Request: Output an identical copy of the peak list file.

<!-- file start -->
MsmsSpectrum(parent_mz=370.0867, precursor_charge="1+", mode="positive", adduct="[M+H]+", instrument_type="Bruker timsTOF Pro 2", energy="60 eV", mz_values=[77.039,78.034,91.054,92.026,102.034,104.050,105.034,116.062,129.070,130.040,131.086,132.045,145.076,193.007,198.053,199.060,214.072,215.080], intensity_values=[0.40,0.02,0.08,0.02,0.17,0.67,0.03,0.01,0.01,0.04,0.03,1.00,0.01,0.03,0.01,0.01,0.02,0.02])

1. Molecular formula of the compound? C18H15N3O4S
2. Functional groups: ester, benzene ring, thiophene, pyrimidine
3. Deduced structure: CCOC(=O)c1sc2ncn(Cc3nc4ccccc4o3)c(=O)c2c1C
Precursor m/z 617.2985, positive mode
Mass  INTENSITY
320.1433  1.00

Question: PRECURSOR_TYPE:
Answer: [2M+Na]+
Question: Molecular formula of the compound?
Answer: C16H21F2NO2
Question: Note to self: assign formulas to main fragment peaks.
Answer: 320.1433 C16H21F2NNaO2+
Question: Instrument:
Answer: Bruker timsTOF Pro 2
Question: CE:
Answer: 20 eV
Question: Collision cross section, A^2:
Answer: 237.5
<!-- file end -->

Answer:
MsmsSpectrum(parent_mz=370.0867, precursor_charge="1+", mode="positive", adduct="[M+H]+", instrument_type="Bruker timsTOF Pro 2", energy="60 eV", mz_values=[77.039,78.034,91.054,92.026,102.034,104.050,105.034,116.062,129.070,130.040,131.086,132.045,145.076,193.007,198.053,199.060,214.072,215.080], intensity_values=[0.40,0.02,0.08,0.02,0.17,0.67,0.03,0.01,0.01,0.04,0.03,1.00,0.01,0.03,0.01,0.01,0.02,0.02])

1. Molecular formula of the compound? C18H15N3O4S
2. Functional groups: ester, benzene ring, thiophene, pyrimidine
3. Deduced structure: CCOC(=O)c1sc2ncn(Cc3nc4ccccc4o3)c(=O)c2c1C
Precursor m/z 617.2985, positive mode
Mass  INTENSITY
320.1433  1.00

Question: PRECURSOR_TYPE:
Answer: [2M+Na]+
Question: Molecular formula of the compound?
Answer: C16H21F2NO2
Question: Note to self: assign formulas to main fragment peaks.
Answer: 320.1433 C16H21F2NNaO2+
Question: Instrument:
Answer: Bruker timsTOF Pro 2
Question: CE:
Answer: 20 eV
Question: Collision cross section, A^2:
Answer: 237.5